Finally, doing the deal will give Hamas a significant political victory. Palestinians will dance in the streets, cheering the group who drove Israel to its knees, honoring their returning heroes and calling for the next wave of "resistance." The deal will set in concrete Hamas' rule in Gaza and give them a good chance of taking over in the West Bank should Abu Mazen ever be so foolish as to allow free elections.

And on the other side of the debate, we have an entire country run by for and about Jews, who value human life above all. Jews who do not raise their children to be martyrs. A majority of the Israeli public seems willing to pay any price to bring Shalit home. For his Mother's sake. And because those being asked are Jewish parents who want to know that their children would also be ransomed if taken captive. The bottom line is that every life is precious and, even if the price is terrible and risks more deaths, that life has got to be saved. Israel does not leave soldiers behind on the field and should not do so now.

Those who want Shalit home by doing the deal will tell you that Hamas, Hezbullah and their ilk will try to kill or kidnap Jews, whether or not Gilad comes home. So we may as well bring Gilad home. The weight of the survival of Israel should not be put on his narrow shoulders.

As for Hamas' political victory from the deal, Israelis arguing for the deal will tell you that Hamas will have its moment in the sun but then, a few months from now, with no end of the Israeli blockade of Gaza in sight and no reconciliation with the PLO, it will be a matter of "what has Hamas done for us lately."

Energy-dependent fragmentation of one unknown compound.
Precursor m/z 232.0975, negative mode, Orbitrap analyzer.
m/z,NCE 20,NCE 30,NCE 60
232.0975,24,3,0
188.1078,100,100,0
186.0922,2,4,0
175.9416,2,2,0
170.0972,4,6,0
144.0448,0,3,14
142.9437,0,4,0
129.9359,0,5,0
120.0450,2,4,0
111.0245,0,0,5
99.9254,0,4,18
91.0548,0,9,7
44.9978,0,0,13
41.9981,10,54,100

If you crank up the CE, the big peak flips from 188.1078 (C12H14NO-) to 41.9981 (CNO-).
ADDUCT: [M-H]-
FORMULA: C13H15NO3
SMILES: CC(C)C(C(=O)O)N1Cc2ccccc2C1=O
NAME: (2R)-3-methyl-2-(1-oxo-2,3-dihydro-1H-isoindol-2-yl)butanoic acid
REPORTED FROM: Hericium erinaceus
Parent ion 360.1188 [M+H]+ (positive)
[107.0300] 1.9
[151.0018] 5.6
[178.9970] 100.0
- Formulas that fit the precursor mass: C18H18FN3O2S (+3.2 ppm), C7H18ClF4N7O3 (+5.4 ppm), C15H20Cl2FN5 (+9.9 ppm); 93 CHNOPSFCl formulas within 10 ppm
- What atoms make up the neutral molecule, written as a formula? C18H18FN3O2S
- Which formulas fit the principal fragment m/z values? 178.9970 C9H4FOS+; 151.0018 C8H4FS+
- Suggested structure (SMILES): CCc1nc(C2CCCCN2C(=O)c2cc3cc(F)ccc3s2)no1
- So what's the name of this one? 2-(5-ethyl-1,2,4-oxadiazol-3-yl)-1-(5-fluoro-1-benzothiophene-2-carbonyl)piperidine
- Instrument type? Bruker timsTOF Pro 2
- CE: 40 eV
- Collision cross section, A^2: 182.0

Israel does not handle this sort of crisis like other nations. (Of course, most other nations don't have their citizens routinely subject to acts of terrorism.) Before responding to Hamas, Bibi and his closest aides met with all the military, intelligence and political leaders you'd expect a Prime Minister to consult with. But they also met with Shalit's parents. (An easy meeting to arrange since the Shalits and their supporters have been camped out in front of the Prime Minister's residence in Jerusalem for close to a year now.) They also met with the survivors of the victims of those who might now be freed and with the leaders of a group representing the parents, spouses and children of Israelis murdered by terrorists set free in earlier deals. The press reports that the Prime Minister spent most of the meetings just listening to the real people who will be affected in very real ways by whatever he decides to do.